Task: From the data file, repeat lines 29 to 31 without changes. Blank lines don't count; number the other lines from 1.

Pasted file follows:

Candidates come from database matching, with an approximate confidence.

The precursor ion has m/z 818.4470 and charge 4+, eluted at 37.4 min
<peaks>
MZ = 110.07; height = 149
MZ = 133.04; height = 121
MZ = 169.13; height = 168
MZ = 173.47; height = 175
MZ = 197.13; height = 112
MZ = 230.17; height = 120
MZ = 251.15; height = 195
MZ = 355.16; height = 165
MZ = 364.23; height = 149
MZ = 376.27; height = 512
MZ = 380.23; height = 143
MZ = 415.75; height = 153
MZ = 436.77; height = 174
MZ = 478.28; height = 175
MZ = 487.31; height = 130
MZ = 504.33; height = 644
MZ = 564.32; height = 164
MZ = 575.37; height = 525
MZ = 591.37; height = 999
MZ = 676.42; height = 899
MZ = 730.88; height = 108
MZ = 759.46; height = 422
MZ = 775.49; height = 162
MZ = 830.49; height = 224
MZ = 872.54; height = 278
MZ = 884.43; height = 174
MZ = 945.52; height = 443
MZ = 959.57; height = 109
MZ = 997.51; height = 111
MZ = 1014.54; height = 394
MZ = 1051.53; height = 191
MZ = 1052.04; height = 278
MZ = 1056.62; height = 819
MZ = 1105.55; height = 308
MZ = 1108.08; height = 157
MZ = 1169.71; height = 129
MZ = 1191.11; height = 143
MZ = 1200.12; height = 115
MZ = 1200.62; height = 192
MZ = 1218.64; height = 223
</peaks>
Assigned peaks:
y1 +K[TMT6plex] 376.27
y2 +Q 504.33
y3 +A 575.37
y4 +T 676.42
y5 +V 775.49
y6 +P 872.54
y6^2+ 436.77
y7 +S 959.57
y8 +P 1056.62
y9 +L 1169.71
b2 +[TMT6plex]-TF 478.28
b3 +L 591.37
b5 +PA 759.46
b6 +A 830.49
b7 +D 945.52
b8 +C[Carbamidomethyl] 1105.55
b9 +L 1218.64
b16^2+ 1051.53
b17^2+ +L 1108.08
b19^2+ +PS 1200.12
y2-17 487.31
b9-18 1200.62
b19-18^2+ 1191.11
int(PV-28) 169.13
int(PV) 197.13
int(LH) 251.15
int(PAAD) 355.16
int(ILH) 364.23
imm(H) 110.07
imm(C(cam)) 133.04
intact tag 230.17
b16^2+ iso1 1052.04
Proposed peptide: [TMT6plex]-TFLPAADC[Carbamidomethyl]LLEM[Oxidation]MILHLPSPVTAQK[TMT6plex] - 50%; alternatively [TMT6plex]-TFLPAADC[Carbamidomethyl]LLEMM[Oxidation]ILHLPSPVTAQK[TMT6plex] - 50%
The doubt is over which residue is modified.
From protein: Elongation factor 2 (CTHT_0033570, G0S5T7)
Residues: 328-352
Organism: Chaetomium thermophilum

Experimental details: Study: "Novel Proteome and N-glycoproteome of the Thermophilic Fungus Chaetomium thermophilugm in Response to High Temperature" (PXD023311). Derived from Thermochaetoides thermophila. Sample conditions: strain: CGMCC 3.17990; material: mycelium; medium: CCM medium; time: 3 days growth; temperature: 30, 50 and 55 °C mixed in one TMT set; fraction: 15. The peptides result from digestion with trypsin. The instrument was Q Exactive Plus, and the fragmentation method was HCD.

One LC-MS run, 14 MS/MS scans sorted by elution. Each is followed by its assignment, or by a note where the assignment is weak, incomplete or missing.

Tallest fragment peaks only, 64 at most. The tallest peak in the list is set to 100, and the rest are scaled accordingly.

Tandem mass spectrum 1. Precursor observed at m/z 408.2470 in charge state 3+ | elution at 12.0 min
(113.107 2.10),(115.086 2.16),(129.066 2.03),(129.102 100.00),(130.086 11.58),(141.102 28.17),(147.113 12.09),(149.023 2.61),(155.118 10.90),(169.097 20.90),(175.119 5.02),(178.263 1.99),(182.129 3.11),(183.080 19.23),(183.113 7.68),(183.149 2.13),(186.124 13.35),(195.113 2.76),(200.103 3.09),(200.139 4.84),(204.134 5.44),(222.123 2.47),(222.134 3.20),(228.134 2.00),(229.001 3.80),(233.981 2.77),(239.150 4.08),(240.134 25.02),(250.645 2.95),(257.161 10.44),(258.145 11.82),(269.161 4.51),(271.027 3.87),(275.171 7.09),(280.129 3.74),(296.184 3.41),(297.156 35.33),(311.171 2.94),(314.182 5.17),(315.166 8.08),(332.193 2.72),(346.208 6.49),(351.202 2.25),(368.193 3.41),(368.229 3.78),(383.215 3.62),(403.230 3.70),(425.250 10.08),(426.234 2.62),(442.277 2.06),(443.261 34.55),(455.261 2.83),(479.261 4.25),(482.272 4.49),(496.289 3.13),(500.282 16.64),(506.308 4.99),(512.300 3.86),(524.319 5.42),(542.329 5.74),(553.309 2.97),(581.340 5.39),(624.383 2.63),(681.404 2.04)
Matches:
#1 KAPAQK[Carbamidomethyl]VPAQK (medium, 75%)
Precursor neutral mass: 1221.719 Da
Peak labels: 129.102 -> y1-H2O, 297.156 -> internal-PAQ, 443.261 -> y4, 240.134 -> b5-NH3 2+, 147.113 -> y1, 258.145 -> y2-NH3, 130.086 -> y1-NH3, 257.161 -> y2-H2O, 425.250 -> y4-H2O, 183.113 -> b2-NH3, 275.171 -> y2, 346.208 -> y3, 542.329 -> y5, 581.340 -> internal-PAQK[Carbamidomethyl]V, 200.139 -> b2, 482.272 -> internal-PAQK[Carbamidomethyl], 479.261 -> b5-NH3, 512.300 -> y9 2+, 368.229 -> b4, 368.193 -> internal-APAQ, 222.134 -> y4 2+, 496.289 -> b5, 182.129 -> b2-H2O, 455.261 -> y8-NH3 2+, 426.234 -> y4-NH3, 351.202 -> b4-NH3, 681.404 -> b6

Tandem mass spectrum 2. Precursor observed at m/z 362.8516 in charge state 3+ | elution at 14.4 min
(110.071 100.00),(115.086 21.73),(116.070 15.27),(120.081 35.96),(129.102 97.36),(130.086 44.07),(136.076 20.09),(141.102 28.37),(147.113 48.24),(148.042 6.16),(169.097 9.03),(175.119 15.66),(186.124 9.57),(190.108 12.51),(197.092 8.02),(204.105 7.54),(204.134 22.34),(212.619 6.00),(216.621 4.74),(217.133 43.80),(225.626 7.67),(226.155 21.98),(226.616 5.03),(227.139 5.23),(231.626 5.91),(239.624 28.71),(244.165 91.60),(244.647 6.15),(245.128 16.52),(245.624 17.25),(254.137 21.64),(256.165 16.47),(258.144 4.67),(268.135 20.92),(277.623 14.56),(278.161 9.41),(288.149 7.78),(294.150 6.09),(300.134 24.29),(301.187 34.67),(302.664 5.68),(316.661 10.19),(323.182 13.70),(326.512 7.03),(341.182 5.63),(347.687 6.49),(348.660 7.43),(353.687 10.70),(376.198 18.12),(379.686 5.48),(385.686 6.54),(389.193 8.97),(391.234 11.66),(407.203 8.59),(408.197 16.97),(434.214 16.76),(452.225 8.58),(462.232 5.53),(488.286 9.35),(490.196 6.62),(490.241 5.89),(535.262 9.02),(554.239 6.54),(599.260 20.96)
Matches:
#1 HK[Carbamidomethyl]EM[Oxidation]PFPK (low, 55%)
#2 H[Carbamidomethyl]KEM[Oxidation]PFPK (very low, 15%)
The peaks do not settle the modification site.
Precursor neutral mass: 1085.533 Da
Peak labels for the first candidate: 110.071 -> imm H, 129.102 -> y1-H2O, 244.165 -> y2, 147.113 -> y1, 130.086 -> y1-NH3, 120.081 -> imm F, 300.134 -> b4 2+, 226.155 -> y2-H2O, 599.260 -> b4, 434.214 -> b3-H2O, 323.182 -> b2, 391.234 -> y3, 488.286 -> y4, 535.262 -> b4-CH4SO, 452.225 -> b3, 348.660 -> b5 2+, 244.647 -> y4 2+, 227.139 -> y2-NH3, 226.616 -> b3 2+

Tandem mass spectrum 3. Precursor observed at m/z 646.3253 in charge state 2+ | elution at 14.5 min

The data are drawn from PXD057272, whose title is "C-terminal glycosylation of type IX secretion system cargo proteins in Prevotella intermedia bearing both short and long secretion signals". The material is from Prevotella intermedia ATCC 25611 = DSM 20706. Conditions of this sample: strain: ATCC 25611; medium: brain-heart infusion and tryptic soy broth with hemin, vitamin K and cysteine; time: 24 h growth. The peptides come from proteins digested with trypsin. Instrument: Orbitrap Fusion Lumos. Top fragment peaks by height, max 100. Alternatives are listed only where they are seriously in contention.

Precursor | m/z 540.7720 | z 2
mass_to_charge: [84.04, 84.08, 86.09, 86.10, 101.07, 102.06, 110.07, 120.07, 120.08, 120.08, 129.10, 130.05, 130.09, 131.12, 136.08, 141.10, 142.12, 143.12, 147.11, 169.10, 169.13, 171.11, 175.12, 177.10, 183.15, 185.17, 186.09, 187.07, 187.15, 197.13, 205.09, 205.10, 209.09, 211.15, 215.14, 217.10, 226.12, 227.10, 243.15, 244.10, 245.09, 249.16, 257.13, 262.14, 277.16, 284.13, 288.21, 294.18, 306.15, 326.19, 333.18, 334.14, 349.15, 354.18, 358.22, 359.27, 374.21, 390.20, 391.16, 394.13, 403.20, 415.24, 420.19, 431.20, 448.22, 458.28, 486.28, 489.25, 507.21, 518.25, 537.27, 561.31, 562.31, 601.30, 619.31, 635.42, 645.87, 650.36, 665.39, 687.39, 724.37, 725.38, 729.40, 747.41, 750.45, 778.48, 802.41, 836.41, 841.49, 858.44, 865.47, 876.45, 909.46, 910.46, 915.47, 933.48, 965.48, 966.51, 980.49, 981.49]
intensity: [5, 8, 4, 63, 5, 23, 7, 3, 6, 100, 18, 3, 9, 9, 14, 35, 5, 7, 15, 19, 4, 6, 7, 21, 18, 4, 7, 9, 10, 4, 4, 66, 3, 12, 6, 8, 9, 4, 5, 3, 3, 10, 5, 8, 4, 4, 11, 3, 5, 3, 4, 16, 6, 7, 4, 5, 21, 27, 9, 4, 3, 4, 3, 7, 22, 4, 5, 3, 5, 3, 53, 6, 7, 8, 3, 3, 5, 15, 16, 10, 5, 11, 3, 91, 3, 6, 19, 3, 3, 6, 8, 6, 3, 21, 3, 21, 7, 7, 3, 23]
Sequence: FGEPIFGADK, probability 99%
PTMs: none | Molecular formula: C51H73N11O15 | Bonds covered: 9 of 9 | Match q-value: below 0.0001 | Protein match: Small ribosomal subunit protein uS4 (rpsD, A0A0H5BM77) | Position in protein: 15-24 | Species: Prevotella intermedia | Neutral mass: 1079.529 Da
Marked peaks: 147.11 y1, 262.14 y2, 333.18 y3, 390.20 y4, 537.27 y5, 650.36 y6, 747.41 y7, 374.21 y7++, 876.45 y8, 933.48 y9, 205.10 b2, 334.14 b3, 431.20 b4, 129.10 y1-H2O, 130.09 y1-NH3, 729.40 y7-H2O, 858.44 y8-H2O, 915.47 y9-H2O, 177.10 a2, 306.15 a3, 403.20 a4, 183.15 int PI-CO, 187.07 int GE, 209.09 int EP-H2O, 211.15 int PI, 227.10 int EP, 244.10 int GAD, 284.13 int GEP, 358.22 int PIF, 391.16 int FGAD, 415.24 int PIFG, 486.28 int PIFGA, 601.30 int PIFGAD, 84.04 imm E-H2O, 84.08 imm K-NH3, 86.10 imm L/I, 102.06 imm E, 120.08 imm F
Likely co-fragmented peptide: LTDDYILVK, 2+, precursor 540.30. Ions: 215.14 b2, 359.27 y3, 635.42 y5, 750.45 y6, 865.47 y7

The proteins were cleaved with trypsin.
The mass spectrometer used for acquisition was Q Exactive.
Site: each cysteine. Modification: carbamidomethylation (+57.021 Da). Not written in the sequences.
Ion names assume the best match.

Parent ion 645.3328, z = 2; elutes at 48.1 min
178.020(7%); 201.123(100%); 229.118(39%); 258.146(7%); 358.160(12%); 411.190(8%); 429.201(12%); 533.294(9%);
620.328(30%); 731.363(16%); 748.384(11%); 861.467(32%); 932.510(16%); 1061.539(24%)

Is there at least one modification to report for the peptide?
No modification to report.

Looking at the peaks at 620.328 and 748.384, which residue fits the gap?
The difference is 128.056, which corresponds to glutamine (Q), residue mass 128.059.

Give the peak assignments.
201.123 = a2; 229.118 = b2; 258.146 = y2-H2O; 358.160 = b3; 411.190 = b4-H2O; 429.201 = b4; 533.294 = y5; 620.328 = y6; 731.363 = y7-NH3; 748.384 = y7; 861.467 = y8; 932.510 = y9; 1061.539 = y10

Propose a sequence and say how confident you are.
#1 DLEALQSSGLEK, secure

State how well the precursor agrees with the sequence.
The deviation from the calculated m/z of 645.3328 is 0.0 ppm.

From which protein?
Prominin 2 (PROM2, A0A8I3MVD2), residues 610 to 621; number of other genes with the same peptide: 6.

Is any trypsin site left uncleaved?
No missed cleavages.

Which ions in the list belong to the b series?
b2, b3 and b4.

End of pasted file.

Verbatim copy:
MZ = 884.43; height = 174
MZ = 945.52; height = 443
MZ = 959.57; height = 109